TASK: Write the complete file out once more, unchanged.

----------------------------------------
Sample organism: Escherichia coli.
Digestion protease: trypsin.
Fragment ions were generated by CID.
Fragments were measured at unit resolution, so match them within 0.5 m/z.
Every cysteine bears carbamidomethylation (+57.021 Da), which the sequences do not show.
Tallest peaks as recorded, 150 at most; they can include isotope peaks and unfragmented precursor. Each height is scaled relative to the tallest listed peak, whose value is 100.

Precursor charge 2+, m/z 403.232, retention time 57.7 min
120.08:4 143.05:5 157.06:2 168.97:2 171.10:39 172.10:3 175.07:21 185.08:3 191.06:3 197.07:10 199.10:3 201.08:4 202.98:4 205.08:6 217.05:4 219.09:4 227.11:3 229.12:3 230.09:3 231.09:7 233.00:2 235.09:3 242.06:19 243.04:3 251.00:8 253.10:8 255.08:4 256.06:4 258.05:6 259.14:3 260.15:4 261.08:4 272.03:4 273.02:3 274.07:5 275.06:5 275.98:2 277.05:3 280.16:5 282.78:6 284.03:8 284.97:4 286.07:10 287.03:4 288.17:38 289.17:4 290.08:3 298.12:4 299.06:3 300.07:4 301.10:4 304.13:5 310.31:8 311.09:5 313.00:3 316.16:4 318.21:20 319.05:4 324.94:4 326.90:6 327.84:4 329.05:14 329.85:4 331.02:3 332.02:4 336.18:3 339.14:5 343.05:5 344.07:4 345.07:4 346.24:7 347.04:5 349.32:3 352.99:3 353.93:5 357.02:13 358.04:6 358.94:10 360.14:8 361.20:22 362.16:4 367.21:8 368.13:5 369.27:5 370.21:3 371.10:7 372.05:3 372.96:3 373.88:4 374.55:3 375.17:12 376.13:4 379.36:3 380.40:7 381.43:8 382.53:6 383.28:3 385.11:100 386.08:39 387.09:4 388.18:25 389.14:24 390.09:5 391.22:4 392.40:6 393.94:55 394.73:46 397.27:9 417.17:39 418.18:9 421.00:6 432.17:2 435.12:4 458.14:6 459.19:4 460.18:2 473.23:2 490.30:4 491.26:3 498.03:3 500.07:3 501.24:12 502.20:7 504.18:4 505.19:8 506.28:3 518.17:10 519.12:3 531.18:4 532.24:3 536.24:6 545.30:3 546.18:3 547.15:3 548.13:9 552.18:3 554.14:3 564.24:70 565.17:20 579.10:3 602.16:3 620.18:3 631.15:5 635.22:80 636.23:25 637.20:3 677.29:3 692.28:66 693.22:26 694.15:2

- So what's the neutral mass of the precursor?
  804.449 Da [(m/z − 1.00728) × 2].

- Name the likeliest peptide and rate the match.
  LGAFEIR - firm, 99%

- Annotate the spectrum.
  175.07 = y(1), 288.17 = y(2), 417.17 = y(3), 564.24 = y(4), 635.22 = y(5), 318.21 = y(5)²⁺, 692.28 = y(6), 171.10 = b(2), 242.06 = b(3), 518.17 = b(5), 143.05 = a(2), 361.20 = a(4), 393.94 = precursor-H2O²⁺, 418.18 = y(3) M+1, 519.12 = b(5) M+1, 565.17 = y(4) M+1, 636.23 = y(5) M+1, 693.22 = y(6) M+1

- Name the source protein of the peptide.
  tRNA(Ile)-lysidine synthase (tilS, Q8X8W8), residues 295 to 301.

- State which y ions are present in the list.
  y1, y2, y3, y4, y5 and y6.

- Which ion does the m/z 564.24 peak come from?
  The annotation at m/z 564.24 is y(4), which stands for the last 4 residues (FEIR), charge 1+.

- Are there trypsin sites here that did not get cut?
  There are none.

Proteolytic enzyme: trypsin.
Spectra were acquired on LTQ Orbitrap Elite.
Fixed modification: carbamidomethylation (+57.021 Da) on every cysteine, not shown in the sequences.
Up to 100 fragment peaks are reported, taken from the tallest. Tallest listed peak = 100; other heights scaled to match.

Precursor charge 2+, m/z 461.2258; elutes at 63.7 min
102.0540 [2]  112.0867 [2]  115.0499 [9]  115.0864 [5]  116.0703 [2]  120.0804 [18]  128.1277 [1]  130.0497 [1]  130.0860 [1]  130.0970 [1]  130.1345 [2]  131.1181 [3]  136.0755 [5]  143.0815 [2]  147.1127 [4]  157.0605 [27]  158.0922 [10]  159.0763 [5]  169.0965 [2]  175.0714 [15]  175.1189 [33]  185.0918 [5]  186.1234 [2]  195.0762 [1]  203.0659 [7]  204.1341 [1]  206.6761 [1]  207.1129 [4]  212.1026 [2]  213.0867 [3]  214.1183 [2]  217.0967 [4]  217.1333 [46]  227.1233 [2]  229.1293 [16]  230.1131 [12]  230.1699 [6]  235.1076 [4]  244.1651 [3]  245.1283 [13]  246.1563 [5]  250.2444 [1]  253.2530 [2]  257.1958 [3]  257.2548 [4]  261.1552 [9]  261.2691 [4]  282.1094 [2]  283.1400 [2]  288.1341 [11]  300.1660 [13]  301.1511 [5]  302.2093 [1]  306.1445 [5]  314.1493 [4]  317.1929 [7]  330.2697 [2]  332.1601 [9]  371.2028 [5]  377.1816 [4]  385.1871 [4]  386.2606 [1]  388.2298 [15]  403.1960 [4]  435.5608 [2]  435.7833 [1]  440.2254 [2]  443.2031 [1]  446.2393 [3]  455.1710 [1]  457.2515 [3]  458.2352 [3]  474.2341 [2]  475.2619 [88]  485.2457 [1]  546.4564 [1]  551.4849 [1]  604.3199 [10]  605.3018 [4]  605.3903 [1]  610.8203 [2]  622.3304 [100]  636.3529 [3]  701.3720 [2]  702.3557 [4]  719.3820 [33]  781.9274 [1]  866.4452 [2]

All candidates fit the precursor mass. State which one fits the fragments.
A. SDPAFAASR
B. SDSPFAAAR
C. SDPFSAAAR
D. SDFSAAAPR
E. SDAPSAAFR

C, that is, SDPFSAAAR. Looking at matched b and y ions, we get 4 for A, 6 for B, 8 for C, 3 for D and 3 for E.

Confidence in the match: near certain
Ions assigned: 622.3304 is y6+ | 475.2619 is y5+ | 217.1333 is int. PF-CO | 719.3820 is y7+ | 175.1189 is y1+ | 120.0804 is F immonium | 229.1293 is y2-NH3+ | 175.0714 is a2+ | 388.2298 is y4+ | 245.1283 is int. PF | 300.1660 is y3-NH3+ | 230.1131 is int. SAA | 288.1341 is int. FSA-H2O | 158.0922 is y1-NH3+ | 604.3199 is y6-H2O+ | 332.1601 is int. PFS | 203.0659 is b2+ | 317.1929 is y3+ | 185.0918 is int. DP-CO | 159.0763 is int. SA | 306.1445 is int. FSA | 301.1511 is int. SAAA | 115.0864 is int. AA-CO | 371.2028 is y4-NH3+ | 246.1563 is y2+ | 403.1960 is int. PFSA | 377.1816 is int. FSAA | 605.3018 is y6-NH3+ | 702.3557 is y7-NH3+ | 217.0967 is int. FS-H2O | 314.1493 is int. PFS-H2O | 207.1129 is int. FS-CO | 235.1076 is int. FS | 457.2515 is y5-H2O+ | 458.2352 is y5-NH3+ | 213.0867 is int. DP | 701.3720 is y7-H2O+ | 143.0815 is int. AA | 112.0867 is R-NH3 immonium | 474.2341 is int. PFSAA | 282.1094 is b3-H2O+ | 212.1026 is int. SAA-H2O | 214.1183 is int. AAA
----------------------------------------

Sample organism: Escherichia coli.
Digestion protease: trypsin.
Fragment ions were generated by CID.
Fragments were measured at unit resolution, so match them within 0.5 m/z.
Every cysteine bears carbamidomethylation (+57.021 Da), which the sequences do not show.
Tallest peaks as recorded, 150 at most; they can include isotope peaks and unfragmented precursor. Each height is scaled relative to the tallest listed peak, whose value is 100.

Precursor charge 2+, m/z 403.232, retention time 57.7 min
120.08:4 143.05:5 157.06:2 168.97:2 171.10:39 172.10:3 175.07:21 185.08:3 191.06:3 197.07:10 199.10:3 201.08:4 202.98:4 205.08:6 217.05:4 219.09:4 227.11:3 229.12:3 230.09:3 231.09:7 233.00:2 235.09:3 242.06:19 243.04:3 251.00:8 253.10:8 255.08:4 256.06:4 258.05:6 259.14:3 260.15:4 261.08:4 272.03:4 273.02:3 274.07:5 275.06:5 275.98:2 277.05:3 280.16:5 282.78:6 284.03:8 284.97:4 286.07:10 287.03:4 288.17:38 289.17:4 290.08:3 298.12:4 299.06:3 300.07:4 301.10:4 304.13:5 310.31:8 311.09:5 313.00:3 316.16:4 318.21:20 319.05:4 324.94:4 326.90:6 327.84:4 329.05:14 329.85:4 331.02:3 332.02:4 336.18:3 339.14:5 343.05:5 344.07:4 345.07:4 346.24:7 347.04:5 349.32:3 352.99:3 353.93:5 357.02:13 358.04:6 358.94:10 360.14:8 361.20:22 362.16:4 367.21:8 368.13:5 369.27:5 370.21:3 371.10:7 372.05:3 372.96:3 373.88:4 374.55:3 375.17:12 376.13:4 379.36:3 380.40:7 381.43:8 382.53:6 383.28:3 385.11:100 386.08:39 387.09:4 388.18:25 389.14:24 390.09:5 391.22:4 392.40:6 393.94:55 394.73:46 397.27:9 417.17:39 418.18:9 421.00:6 432.17:2 435.12:4 458.14:6 459.19:4 460.18:2 473.23:2 490.30:4 491.26:3 498.03:3 500.07:3 501.24:12 502.20:7 504.18:4 505.19:8 506.28:3 518.17:10 519.12:3 531.18:4 532.24:3 536.24:6 545.30:3 546.18:3 547.15:3 548.13:9 552.18:3 554.14:3 564.24:70 565.17:20 579.10:3 602.16:3 620.18:3 631.15:5 635.22:80 636.23:25 637.20:3 677.29:3 692.28:66 693.22:26 694.15:2

- So what's the neutral mass of the precursor?
  804.449 Da [(m/z − 1.00728) × 2].

- Name the likeliest peptide and rate the match.
  LGAFEIR - firm, 99%

- Annotate the spectrum.
  175.07 = y(1), 288.17 = y(2), 417.17 = y(3), 564.24 = y(4), 635.22 = y(5), 318.21 = y(5)²⁺, 692.28 = y(6), 171.10 = b(2), 242.06 = b(3), 518.17 = b(5), 143.05 = a(2), 361.20 = a(4), 393.94 = precursor-H2O²⁺, 418.18 = y(3) M+1, 519.12 = b(5) M+1, 565.17 = y(4) M+1, 636.23 = y(5) M+1, 693.22 = y(6) M+1

- Name the source protein of the peptide.
  tRNA(Ile)-lysidine synthase (tilS, Q8X8W8), residues 295 to 301.

- State which y ions are present in the list.
  y1, y2, y3, y4, y5 and y6.

- Which ion does the m/z 564.24 peak come from?
  The annotation at m/z 564.24 is y(4), which stands for the last 4 residues (FEIR), charge 1+.

- Are there trypsin sites here that did not get cut?
  There are none.

Proteolytic enzyme: trypsin.
Spectra were acquired on LTQ Orbitrap Elite.
Fixed modification: carbamidomethylation (+57.021 Da) on every cysteine, not shown in the sequences.
Up to 100 fragment peaks are reported, taken from the tallest. Tallest listed peak = 100; other heights scaled to match.

Precursor charge 2+, m/z 461.2258; elutes at 63.7 min
102.0540 [2]  112.0867 [2]  115.0499 [9]  115.0864 [5]  116.0703 [2]  120.0804 [18]  128.1277 [1]  130.0497 [1]  130.0860 [1]  130.0970 [1]  130.1345 [2]  131.1181 [3]  136.0755 [5]  143.0815 [2]  147.1127 [4]  157.0605 [27]  158.0922 [10]  159.0763 [5]  169.0965 [2]  175.0714 [15]  175.1189 [33]  185.0918 [5]  186.1234 [2]  195.0762 [1]  203.0659 [7]  204.1341 [1]  206.6761 [1]  207.1129 [4]  212.1026 [2]  213.0867 [3]  214.1183 [2]  217.0967 [4]  217.1333 [46]  227.1233 [2]  229.1293 [16]  230.1131 [12]  230.1699 [6]  235.1076 [4]  244.1651 [3]  245.1283 [13]  246.1563 [5]  250.2444 [1]  253.2530 [2]  257.1958 [3]  257.2548 [4]  261.1552 [9]  261.2691 [4]  282.1094 [2]  283.1400 [2]  288.1341 [11]  300.1660 [13]  301.1511 [5]  302.2093 [1]  306.1445 [5]  314.1493 [4]  317.1929 [7]  330.2697 [2]  332.1601 [9]  371.2028 [5]  377.1816 [4]  385.1871 [4]  386.2606 [1]  388.2298 [15]  403.1960 [4]  435.5608 [2]  435.7833 [1]  440.2254 [2]  443.2031 [1]  446.2393 [3]  455.1710 [1]  457.2515 [3]  458.2352 [3]  474.2341 [2]  475.2619 [88]  485.2457 [1]  546.4564 [1]  551.4849 [1]  604.3199 [10]  605.3018 [4]  605.3903 [1]  610.8203 [2]  622.3304 [100]  636.3529 [3]  701.3720 [2]  702.3557 [4]  719.3820 [33]  781.9274 [1]  866.4452 [2]

All candidates fit the precursor mass. State which one fits the fragments.
A. SDPAFAASR
B. SDSPFAAAR
C. SDPFSAAAR
D. SDFSAAAPR
E. SDAPSAAFR

C, that is, SDPFSAAAR. Looking at matched b and y ions, we get 4 for A, 6 for B, 8 for C, 3 for D and 3 for E.

Confidence in the match: near certain
Ions assigned: 622.3304 is y6+ | 475.2619 is y5+ | 217.1333 is int. PF-CO | 719.3820 is y7+ | 175.1189 is y1+ | 120.0804 is F immonium | 229.1293 is y2-NH3+ | 175.0714 is a2+ | 388.2298 is y4+ | 245.1283 is int. PF | 300.1660 is y3-NH3+ | 230.1131 is int. SAA | 288.1341 is int. FSA-H2O | 158.0922 is y1-NH3+ | 604.3199 is y6-H2O+ | 332.1601 is int. PFS | 203.0659 is b2+ | 317.1929 is y3+ | 185.0918 is int. DP-CO | 159.0763 is int. SA | 306.1445 is int. FSA | 301.1511 is int. SAAA | 115.0864 is int. AA-CO | 371.2028 is y4-NH3+ | 246.1563 is y2+ | 403.1960 is int. PFSA | 377.1816 is int. FSAA | 605.3018 is y6-NH3+ | 702.3557 is y7-NH3+ | 217.0967 is int. FS-H2O | 314.1493 is int. PFS-H2O | 207.1129 is int. FS-CO | 235.1076 is int. FS | 457.2515 is y5-H2O+ | 458.2352 is y5-NH3+ | 213.0867 is int. DP | 701.3720 is y7-H2O+ | 143.0815 is int. AA | 112.0867 is R-NH3 immonium | 474.2341 is int. PFSAA | 282.1094 is b3-H2O+ | 212.1026 is int. SAA-H2O | 214.1183 is int. AAA